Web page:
Progestin-only contraceptive methods are highly effective ,safe and the long-acting properties of several delivery systems facilitate their use. However, despite differences in their primary mechanisms of action, all induce major uterine bleeding disturbances in a significant number of users. Data from clinical trials demonstrate that, at one year of use, fewer than 10% of DMPA and Mirena users and only 25% of Norplant users experience regular monthly bleeding, while others experience a variety of patterns ranging from infrequent bleeding and amenorrhea to irregular, frequent or prolonged bleeding. These patterns are all classified as breakthrough bleeding and have been discussed in several publications (Newton 1994, Fan 1996, Suvisaari 1996, Affandi 1998, Fraser 1998,). This side effect is the primary reason that women give for discontinuing use of these methods and accounts for 40-70% of termination from clinical trials (d'Arcangues 1992, Datey 1995,; Adeyemi 2012). There seem to be great variations in the tolerance that women have for these disturbances. In a multicenter clinical trial of DMPA, for example, users in Egypt, Jamaica and Thailand reported similar rates of amenorrhea. In Egypt, 27% of women discontinued DMPA use for this reason, while none did so in Thailand or Jamaica (Said 1987).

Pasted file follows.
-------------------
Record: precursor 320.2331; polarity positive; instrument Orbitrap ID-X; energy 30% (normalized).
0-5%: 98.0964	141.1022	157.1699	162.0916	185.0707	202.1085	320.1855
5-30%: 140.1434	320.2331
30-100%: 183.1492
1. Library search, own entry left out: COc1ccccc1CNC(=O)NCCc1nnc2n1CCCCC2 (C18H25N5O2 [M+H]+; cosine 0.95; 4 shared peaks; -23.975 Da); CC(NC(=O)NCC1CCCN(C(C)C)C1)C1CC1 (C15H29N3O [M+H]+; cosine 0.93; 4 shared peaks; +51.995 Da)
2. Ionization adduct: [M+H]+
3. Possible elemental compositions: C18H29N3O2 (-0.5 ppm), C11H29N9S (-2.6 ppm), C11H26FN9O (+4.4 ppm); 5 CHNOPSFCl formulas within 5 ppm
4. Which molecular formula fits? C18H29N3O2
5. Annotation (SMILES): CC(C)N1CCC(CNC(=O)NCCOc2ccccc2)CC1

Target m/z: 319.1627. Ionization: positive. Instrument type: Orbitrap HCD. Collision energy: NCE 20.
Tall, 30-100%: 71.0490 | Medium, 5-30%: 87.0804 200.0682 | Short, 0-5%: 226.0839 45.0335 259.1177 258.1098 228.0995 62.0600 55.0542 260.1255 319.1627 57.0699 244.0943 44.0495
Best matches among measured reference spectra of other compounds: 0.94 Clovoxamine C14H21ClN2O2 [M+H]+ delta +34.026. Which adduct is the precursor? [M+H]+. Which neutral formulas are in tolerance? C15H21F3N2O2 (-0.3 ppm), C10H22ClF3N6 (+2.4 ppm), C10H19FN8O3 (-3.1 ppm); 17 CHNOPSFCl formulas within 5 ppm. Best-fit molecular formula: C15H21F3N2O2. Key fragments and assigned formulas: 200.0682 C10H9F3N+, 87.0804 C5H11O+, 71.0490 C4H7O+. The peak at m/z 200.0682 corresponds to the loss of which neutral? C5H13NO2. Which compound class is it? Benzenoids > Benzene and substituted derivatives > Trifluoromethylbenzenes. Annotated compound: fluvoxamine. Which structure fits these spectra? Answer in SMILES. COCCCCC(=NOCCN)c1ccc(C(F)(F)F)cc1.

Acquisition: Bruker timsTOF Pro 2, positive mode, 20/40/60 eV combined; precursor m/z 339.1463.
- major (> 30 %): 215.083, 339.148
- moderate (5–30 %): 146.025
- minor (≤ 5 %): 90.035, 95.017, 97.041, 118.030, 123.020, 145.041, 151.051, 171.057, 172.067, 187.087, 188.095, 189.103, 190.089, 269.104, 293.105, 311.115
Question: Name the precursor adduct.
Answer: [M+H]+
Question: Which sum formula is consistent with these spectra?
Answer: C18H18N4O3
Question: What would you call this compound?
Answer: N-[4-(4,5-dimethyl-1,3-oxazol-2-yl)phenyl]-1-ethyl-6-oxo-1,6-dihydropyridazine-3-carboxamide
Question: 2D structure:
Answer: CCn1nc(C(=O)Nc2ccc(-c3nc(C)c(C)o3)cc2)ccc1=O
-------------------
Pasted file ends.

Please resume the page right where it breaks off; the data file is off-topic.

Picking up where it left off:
Individual women respond differently to the use of progestin-only methods. Bleeding effects may also vary according to the type of progestin and the dose. With Norplant use, prolonged and irregular breakthrough bleeding is usually at its worst during the first 12 months of use, becoming more regular thereafter. With DMPA, users also start by experiencing prolonged and irregular bleeding, but later on this pattern is replaced by increasing periods of amenorrhea. A reasonable clinical goal would be to provide an intervention to assist women in managing any irregularities in bleeding - thus continuing the use of their chosen contraceptive method - until the time when their bleeding becomes more regular or until they experience amenorrhea.